If you live in a private community development (like a condominium, townhouse, or single-family home) in Missouri, you are most likely responsible for paying dues and assessments to a condominium association (COA) or homeowners’ association (HOA). If you fall behind in payments, the COA or HOA can generally get a lien on your home that could lead to a foreclosure.
Read on to learn about the particular requirements for COA and HOA foreclosures in Missouri.
COA Laws in Missouri
In Missouri, the Uniform Condominium Act (Mo. Rev. Stat. § 448.1-101 through 448.4-120) applies to condominiums created after September 28, 1993. The provisions discussed in this article also apply to condominiums created before this date.
HOA Laws in Missouri
HOAs in Missouri are often incorporated as nonprofit corporations and are subject to the state statutes that govern such corporations. (Missouri’s Nonprofit Corporation Law can be found in Chapter 355 of the Missouri Revised Statutes.)
In addition, the policies regarding the operation of the HOA, including those regarding assessments liens, can be found in the association’s governing documents, such as the Declaration of Covenants, Conditions, and Restrictions (CC&Rs) and bylaws. (Find out more about what's in your HOA CC&Rs and other relevant documents in Nolo’s article Before Buying: How to Read the CC&Rs or Homeowners' Association (HOA) Documents.)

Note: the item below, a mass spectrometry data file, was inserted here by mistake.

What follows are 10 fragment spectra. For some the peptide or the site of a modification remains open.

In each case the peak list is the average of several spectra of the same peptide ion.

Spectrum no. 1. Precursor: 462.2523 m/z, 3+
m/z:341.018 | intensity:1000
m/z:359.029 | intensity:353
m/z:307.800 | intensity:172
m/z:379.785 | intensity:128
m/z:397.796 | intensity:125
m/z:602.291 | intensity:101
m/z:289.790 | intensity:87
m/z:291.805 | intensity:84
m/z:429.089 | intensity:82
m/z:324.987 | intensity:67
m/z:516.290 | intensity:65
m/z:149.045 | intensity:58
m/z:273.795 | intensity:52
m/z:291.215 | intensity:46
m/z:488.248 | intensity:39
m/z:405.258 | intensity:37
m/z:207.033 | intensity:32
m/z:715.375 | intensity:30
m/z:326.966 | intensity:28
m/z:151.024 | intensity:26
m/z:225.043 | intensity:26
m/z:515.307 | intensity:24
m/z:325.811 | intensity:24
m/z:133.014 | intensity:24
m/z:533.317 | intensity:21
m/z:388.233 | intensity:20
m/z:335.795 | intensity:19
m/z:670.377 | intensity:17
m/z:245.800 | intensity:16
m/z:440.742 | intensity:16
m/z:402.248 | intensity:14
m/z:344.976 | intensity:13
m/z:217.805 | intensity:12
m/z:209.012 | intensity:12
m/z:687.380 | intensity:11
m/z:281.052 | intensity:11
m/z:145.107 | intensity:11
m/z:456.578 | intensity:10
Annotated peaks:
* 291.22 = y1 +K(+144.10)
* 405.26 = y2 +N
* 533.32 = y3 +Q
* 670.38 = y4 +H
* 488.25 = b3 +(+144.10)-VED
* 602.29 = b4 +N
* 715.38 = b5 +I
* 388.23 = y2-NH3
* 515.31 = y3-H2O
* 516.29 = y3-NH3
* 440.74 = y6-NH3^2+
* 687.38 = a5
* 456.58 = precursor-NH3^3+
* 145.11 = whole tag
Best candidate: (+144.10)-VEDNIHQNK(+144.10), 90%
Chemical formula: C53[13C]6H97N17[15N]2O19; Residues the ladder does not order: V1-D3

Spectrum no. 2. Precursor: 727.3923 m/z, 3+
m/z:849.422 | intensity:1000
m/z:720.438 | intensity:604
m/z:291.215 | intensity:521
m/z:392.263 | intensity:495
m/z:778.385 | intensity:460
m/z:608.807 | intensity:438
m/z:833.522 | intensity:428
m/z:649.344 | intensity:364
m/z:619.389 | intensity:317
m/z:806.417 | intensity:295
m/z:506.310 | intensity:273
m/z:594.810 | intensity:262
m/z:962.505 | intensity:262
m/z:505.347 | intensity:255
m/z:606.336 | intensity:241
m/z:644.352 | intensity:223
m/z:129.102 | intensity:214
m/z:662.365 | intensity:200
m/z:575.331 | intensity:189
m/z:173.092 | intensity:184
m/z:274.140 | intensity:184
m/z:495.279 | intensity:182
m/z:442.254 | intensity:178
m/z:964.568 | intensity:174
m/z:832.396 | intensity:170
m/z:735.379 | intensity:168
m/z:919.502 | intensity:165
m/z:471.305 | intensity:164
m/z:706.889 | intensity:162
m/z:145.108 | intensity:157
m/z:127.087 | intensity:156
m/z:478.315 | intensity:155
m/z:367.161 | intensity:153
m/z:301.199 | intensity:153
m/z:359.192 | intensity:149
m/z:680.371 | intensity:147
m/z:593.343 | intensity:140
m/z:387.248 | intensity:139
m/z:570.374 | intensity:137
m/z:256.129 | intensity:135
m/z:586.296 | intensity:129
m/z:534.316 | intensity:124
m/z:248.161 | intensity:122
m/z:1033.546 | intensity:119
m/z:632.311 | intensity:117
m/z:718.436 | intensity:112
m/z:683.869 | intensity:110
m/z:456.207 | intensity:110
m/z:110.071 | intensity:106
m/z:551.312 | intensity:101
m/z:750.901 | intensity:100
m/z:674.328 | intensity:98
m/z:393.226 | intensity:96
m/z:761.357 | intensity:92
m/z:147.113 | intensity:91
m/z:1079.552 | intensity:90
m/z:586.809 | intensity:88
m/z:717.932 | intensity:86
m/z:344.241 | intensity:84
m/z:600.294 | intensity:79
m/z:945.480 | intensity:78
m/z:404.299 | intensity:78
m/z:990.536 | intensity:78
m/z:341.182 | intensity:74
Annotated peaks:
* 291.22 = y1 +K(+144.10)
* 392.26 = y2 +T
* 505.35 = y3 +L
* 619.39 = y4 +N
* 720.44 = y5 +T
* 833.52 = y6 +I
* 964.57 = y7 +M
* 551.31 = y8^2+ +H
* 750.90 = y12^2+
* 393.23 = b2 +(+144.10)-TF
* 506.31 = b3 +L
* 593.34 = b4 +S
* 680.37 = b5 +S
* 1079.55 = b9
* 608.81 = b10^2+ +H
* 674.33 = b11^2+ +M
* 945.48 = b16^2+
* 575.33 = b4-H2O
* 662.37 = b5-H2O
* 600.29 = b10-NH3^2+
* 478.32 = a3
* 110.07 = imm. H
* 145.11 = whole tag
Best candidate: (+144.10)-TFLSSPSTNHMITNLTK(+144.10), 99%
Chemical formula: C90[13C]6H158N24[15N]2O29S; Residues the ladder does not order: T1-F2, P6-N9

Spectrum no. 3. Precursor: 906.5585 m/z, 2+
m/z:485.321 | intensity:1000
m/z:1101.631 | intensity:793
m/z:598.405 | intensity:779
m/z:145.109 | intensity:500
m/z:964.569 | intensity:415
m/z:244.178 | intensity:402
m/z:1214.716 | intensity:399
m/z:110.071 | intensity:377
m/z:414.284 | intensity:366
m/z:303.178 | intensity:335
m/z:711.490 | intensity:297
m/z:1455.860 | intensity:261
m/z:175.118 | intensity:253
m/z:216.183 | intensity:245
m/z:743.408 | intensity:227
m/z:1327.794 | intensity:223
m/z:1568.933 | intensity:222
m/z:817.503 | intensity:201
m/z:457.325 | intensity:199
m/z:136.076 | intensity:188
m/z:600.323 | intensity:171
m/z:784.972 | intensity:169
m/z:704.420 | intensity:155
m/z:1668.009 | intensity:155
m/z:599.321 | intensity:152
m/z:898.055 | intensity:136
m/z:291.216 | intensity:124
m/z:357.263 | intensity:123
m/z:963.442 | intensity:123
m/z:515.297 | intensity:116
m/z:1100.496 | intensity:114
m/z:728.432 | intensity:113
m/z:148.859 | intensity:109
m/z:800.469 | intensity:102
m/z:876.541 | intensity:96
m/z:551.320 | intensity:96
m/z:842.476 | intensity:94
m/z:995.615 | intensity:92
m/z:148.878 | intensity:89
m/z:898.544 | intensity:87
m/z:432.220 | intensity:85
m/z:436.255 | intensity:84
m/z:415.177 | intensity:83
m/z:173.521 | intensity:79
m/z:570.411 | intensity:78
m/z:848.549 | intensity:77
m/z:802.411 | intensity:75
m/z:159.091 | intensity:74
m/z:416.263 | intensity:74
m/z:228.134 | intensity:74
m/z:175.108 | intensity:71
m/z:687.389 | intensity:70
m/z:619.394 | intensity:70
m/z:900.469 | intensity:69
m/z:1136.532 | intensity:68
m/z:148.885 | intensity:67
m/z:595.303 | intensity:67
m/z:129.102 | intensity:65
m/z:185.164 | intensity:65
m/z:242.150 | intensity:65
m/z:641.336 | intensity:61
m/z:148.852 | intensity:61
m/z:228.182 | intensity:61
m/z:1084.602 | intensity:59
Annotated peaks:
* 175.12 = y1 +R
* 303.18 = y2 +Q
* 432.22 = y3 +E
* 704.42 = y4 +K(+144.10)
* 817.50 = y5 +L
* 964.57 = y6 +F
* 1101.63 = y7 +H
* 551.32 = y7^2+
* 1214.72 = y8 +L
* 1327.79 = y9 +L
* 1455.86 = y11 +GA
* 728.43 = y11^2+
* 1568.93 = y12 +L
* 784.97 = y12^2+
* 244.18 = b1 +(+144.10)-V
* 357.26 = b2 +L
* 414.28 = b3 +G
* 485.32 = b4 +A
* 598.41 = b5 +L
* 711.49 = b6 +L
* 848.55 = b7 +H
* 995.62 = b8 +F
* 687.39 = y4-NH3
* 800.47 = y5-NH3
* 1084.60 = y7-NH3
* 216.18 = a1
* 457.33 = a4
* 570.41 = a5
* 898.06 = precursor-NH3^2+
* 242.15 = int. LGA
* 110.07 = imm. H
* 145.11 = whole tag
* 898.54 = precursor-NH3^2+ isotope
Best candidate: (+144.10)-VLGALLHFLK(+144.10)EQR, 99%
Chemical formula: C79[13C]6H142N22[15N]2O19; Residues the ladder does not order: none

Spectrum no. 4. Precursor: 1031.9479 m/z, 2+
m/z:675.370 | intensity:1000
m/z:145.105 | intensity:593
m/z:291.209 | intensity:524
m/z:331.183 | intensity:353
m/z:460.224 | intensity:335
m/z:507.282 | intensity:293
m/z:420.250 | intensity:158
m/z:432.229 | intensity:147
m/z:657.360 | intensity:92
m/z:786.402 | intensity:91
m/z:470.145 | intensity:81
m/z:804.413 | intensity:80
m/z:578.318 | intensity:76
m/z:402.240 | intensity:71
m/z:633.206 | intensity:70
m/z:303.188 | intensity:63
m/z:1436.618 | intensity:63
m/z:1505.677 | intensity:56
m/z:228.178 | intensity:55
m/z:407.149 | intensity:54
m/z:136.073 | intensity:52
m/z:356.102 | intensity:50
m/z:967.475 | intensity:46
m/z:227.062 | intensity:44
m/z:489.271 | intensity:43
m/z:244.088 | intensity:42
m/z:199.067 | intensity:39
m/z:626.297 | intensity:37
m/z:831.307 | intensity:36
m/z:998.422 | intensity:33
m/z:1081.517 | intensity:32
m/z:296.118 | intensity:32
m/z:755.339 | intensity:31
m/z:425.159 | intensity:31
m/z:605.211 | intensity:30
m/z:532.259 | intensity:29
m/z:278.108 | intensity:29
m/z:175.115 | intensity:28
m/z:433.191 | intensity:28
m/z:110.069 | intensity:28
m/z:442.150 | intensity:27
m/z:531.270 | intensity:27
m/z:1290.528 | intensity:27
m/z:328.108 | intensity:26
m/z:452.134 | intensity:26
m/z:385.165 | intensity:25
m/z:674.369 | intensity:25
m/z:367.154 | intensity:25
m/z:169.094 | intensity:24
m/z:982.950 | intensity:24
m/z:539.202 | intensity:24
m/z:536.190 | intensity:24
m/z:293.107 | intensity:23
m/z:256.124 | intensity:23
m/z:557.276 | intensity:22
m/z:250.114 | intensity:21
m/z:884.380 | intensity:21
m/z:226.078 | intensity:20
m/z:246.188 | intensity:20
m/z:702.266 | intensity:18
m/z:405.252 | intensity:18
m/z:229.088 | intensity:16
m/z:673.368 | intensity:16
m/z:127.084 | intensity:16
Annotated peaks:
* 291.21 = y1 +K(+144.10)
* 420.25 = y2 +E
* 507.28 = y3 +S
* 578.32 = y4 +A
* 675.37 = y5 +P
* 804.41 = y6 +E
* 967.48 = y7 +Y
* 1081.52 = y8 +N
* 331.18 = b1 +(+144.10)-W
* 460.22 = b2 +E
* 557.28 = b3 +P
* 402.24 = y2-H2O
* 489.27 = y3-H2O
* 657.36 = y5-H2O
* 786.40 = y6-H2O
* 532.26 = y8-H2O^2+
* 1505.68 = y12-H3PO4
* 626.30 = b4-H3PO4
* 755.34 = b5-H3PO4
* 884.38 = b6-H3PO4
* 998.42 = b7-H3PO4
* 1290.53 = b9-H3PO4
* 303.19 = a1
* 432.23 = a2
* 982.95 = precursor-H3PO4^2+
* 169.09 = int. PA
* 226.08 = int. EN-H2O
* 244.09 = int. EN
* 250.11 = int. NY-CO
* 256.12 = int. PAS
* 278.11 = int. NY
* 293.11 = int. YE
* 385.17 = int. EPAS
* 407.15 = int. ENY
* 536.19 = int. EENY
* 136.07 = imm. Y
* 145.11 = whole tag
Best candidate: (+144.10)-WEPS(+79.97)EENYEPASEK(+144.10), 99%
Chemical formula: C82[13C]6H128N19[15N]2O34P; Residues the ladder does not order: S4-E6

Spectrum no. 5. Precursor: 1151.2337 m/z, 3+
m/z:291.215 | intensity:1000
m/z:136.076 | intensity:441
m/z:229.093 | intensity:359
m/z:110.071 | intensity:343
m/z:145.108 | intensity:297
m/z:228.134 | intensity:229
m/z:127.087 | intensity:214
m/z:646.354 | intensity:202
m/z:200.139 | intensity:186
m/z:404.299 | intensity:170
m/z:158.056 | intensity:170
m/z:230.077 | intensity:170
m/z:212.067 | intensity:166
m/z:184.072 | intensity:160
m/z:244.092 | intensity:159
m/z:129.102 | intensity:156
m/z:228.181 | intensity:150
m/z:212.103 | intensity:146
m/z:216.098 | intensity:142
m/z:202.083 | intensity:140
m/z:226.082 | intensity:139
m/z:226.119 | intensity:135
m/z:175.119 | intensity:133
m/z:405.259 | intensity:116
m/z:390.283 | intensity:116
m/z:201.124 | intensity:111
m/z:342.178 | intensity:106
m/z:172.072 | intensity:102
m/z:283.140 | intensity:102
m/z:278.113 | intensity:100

How COA and HOA Liens Work
In most cases, a COA or HOA has the power to place a lien on your property if you get behind in paying the monthly dues and/or any special assessments (collectively referred to as assessments). Generally, the lien will automatically attach to the home from the time that the assessment comes due.
In Missouri, a COA is entitled to a lien for assessments from the time the assessments are due. If an assessment is payable in installments, the full amount of the assessment is a lien from the time the first installment becomes due (Mo. Rev. Stat. § 448.3-116(1)).
The recording of the condo declaration constitutes record notice of the existence of the lien (Mo. Rev. Stat. § 448.3-116(4)). This means the COA doesn't have to record a claim of lien in order for it to be effective. (In some states, the COA must record the lien.)
If you are part of an HOA in Missouri, check the association’s governing documents to learn about the HOA’s right to get a lien on your home if you don’t pay the assessments.
Charges the COA or HOA May Include in the Lien
State law and the COA or HOA’s governing documents will usually set out the type of charges that may be included in the lien.
In Missouri, unless the declaration provides otherwise, a COA is permitted to include the following charges in its lien:
- past-due assessments
- late charges
- other fees and charges (such as for preparing and recording amendments to the declaration or statements of unpaid assessments)
- fines for violations of the declaration, bylaws, and rules and regulations of the association (after the COA gives the homeowner notice and an opportunity to be heard), and
- interest (Mo. Rev. Stat. § 448.3-116(1)).